Improving performance in the African civil service
The case of Gweru Polytechnic, Zimbabwe
Most African governments have attempted improving performance of their civil service through reforms.
All ended up failing meeting the desired results because of a combination of factors.
The Zimbabwean experience is a typical African reforms effort that failed because of both internal weaknesses and external pressures.
Since Independence in 1980, Zimbabwe has tried a number of change programmes to improve performance among civil servants.
Some of the major reform and revitalization of the public service programmes attempted by the government are blackenisation, performance management, professionalisation.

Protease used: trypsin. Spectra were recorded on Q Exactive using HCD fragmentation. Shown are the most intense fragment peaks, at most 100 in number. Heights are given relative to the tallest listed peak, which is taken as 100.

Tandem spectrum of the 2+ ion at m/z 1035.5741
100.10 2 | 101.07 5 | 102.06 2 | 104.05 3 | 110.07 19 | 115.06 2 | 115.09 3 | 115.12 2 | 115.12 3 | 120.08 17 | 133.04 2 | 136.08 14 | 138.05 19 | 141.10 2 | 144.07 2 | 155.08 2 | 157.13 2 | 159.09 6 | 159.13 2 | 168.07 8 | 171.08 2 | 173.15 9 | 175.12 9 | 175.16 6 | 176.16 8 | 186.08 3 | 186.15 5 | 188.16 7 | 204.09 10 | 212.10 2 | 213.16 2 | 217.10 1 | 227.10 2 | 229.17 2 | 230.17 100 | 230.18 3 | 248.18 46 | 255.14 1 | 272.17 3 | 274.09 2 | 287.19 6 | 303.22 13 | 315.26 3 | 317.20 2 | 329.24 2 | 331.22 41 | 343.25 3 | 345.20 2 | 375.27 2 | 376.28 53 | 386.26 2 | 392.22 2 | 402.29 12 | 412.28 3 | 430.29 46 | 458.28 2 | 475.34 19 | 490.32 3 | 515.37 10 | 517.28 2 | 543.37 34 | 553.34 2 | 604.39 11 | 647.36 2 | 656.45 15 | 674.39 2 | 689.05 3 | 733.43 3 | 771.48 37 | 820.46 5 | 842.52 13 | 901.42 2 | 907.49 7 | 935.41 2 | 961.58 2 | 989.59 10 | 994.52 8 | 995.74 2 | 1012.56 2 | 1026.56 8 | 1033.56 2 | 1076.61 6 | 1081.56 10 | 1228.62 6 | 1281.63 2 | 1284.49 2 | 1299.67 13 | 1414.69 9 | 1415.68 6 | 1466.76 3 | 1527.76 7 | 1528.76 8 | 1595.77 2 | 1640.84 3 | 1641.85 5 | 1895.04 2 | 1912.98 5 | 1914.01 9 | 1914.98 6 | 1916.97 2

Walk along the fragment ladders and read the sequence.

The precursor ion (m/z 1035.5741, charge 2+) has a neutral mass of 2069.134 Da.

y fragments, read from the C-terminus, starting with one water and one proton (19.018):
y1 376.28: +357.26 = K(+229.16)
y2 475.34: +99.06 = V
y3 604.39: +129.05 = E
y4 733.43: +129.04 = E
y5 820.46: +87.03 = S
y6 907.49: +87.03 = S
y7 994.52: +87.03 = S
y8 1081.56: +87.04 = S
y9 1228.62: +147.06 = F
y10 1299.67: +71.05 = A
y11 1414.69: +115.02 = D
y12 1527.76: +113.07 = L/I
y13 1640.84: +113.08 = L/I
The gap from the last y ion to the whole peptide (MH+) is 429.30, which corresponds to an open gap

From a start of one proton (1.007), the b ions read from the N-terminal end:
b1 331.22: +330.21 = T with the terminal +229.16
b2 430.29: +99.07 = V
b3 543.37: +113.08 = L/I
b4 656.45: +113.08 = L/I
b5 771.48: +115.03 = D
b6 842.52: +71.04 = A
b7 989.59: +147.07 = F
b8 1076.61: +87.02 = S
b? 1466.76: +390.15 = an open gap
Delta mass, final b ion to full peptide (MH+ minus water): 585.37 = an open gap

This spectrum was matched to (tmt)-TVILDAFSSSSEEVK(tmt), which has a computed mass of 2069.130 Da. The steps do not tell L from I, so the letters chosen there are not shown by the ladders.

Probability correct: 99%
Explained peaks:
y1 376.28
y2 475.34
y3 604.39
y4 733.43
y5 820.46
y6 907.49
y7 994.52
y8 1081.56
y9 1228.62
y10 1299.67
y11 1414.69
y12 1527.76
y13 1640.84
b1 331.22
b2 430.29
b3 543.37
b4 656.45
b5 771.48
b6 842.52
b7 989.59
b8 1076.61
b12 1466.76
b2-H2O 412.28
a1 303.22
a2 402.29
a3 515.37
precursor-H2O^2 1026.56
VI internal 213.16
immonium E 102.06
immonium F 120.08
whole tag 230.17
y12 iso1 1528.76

Yet, as shown by Bologun (2003) on African attempts at reforms, there is no evidence that the efforts had any positive significant impact on performance.
The Public Service in Zimbabwe has been associated with poor management, corruption, nepotism, poor communication, and rude, frustrated and unsympathetic Civil Servants (Public Service Performance Management Training Manual, 1998).
A Civil Servant has been known to be slow in responding to demands and in decision-making.
Musingafi is a PhD student at NWU, South Africa.
He completed Mphil from NWU, South Africa and MBA from ZOU, Zimbabwe.
He is a lecturer and volunteer development worker.
His area of interest is grassroots governance, gender, small enterprise, project management, community development, water supply and poverty reduction.